June 8, 1972
Dear Editor:

I was flattered that you used in an article by Peter Mehren a drawing of my electric motor showing how “clear, simple, well-labeled illustrations helped San Diego students learn about electricity and other mechanical sciences.” This motor, shown on page 11 of your Spring 1972 issue, and worksheets for it and twenty-two other projects were developed by Wm. Christie and me as a part of the WPA curriculum project. Most of these worksheets were published by The Industrial Arts and Vocational Education Magazine, a magazine of national circulation. Should you not give that publication credit for the use of the drawing?

The little motor has an interesting history. Thousands of boys have built this little motor in San Diego City Schools and it can not be determined how many boys have made this motor in other school systems as a result of their instructors having read the article in The Industrial and Vocational Education Magazine.

The WPA Project printed several hundred copies of the worksheet book and distributed them to San Diego schools and to many other school systems in response to their request. It is an interesting conjecture as to the total number built and still being built in the United States.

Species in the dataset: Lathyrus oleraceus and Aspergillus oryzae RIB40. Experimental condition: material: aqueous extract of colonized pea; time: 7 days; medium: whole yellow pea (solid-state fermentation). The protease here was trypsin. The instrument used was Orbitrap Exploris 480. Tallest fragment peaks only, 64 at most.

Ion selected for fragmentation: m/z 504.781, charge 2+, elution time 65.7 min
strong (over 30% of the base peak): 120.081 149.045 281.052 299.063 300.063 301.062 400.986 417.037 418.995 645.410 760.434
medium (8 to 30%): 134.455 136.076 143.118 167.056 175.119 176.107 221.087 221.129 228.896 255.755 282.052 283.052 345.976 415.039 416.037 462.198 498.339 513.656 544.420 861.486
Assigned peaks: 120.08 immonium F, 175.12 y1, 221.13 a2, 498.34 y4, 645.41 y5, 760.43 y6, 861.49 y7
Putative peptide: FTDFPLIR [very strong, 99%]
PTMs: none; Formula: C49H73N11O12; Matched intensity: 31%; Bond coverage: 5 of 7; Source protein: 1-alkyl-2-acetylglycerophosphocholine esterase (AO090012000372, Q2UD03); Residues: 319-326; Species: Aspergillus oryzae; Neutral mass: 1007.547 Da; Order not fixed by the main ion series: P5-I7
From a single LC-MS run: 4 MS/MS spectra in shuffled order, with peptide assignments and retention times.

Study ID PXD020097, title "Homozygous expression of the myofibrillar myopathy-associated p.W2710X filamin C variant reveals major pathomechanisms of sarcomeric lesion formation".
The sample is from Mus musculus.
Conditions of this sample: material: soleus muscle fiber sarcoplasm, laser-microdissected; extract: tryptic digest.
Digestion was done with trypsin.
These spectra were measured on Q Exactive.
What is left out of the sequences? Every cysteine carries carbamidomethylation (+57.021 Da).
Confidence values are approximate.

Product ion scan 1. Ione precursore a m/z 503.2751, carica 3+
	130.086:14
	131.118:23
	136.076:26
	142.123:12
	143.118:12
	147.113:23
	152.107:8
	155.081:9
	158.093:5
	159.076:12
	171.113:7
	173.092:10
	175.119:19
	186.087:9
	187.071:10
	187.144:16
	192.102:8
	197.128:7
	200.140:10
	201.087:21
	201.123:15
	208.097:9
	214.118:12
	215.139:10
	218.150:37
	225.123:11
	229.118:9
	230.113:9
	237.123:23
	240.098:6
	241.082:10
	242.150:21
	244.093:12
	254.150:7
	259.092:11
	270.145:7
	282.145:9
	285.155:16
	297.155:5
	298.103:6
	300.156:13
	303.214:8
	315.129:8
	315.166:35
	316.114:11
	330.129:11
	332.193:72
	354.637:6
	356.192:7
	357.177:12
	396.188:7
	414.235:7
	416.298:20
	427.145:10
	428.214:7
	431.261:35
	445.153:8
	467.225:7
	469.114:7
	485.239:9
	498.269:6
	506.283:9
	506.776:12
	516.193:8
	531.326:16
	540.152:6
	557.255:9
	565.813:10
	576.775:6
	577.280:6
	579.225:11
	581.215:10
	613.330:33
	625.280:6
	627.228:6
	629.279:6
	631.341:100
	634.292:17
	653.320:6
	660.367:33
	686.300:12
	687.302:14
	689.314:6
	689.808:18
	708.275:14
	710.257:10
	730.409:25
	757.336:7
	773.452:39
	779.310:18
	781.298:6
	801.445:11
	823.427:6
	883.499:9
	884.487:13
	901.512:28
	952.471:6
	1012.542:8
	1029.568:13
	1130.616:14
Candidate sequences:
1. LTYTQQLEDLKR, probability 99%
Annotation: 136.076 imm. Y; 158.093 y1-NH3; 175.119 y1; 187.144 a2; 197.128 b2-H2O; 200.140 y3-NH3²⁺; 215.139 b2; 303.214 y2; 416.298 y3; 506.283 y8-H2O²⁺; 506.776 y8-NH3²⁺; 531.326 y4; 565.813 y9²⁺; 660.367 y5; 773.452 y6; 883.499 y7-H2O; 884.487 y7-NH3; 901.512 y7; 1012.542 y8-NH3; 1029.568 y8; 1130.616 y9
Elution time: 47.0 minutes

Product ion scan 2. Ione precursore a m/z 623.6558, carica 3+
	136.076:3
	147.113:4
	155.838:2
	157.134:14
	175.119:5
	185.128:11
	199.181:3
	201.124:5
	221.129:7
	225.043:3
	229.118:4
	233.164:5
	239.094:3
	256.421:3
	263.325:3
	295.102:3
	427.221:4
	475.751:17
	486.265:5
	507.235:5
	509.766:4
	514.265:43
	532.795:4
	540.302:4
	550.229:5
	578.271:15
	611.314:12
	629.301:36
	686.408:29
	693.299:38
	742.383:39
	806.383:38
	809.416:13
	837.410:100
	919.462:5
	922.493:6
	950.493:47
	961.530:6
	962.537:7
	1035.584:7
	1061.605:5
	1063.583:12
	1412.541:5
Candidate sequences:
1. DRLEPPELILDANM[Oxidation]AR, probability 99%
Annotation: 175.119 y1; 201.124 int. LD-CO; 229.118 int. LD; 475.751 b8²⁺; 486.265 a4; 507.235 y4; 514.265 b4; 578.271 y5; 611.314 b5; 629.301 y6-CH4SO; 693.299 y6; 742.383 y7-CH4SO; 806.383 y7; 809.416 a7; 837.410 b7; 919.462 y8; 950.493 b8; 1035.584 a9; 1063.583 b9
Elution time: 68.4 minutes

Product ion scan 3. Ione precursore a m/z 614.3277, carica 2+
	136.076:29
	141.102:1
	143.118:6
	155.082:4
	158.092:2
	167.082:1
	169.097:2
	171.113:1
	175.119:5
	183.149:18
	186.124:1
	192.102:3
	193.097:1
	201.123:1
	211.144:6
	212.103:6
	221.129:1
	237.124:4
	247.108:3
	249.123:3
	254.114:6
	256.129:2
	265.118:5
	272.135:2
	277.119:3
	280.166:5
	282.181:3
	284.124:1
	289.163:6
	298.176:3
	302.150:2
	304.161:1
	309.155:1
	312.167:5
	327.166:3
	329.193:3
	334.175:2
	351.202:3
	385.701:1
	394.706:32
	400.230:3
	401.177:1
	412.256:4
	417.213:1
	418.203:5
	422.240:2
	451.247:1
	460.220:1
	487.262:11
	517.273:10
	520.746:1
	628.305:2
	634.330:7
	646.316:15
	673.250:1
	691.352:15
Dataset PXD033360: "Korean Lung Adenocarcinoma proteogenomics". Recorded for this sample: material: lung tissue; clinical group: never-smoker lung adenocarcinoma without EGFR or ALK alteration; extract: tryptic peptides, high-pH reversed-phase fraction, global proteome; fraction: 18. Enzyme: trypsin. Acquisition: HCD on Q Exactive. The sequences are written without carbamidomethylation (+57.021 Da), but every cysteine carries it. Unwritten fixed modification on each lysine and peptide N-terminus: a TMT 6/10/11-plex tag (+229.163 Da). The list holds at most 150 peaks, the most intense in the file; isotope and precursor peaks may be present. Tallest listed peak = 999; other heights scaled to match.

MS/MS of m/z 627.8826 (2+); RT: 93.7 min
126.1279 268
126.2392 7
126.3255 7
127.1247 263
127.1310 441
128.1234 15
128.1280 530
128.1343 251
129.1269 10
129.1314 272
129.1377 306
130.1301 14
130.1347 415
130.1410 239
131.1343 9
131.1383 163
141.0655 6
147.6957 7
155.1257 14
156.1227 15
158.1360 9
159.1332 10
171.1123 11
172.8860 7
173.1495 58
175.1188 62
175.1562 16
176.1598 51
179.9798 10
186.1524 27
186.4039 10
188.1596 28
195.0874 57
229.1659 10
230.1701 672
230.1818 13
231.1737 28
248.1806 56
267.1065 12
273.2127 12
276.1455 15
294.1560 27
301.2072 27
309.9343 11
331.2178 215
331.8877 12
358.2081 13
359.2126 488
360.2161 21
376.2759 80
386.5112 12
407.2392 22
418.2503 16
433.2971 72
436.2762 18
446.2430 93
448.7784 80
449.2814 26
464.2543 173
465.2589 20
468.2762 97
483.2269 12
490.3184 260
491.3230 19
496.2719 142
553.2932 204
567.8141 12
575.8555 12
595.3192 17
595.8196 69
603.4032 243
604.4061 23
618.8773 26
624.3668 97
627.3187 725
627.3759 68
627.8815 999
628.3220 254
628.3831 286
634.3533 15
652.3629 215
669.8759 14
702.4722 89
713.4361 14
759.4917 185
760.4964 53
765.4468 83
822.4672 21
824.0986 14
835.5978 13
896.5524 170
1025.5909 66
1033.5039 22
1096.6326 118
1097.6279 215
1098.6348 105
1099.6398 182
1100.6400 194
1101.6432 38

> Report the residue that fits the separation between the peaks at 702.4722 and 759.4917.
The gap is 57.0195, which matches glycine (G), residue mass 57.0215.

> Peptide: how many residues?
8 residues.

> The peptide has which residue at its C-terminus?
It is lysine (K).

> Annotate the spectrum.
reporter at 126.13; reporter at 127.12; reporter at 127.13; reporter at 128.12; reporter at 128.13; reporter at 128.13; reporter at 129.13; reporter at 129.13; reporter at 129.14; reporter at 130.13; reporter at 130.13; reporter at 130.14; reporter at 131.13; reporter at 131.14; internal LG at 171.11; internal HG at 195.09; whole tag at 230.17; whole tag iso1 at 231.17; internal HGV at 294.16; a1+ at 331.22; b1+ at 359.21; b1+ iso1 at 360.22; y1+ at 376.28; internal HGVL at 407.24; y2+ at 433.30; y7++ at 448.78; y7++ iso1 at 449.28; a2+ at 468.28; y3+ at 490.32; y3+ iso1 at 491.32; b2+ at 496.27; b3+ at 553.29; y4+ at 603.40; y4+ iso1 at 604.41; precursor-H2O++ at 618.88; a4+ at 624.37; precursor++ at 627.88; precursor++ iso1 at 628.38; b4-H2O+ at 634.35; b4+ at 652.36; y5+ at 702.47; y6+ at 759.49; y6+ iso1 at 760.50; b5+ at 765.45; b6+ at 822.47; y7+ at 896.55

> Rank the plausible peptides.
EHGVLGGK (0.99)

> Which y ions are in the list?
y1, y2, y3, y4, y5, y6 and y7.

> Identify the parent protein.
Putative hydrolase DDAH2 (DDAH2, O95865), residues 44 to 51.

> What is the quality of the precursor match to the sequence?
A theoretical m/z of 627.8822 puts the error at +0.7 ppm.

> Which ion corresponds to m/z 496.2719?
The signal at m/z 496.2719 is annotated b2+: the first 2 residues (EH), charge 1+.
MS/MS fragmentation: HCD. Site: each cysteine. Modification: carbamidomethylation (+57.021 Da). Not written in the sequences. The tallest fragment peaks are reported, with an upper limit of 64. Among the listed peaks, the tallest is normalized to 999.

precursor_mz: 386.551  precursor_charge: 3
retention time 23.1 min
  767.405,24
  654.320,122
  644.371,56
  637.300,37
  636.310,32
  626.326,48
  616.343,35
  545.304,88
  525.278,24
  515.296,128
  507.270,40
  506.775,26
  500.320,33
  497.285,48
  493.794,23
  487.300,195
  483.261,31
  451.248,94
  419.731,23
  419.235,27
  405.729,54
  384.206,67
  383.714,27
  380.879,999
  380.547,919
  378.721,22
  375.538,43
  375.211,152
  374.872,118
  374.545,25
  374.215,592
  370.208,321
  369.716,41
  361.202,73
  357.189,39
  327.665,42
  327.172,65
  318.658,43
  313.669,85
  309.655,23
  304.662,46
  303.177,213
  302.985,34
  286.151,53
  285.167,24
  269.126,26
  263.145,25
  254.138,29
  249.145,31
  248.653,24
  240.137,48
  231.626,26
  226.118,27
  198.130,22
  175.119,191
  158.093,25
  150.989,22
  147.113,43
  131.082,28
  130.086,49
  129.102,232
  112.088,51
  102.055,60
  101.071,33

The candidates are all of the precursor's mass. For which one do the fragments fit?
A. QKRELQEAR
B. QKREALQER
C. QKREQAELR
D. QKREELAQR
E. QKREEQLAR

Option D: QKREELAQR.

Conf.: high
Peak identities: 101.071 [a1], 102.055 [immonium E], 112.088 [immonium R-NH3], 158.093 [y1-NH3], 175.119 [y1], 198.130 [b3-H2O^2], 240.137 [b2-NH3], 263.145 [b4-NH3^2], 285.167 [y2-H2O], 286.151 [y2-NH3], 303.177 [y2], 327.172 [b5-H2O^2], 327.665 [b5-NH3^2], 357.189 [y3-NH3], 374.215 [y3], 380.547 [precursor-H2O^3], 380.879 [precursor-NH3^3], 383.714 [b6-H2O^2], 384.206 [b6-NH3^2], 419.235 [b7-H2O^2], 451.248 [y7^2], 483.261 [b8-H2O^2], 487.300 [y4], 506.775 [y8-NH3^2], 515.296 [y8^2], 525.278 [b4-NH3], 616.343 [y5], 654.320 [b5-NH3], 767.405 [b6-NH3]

This motor was also the main student vehicle I used in developing integrative (would now be called interdisciplinary) instruction sheets and integrative classrooms. (There developments used the “discovery” method in teaching, a method that is just now coming into prominence in educational circles.) Accounts of these developments appear in the April 1935 and May 1937 issues of the California Journal of Secondary Education, and in my thesis for my M.A. degree (1934) at Claremont College. Also, the California State Department of Industrial and Vocational Education included an exhibit of these developments in its show at the California Pacific Exposition at San Diego in 1935 and 1936. Also, in my candidacy for a Ph.D. degree at UCLA, I had received the permission of my advisor to use my plans for an Integrative (Interdisciplinary) School as the basis for my dissertation and had been promised the use and cooperation of a Los Angeles school in organizing, curriculum planning, and teacher training for this kind of school. The advisor also thought some of the graduate students, who were teachers taking extension courses, might be interested in converting their classrooms to integrative methods and procedures.

Unfortunately, the War came along; I felt it was my duty to participate, so joined the Navy for the duration. That, of course, ended my connection with UCLA and my work in integration.

Byron M. Taylor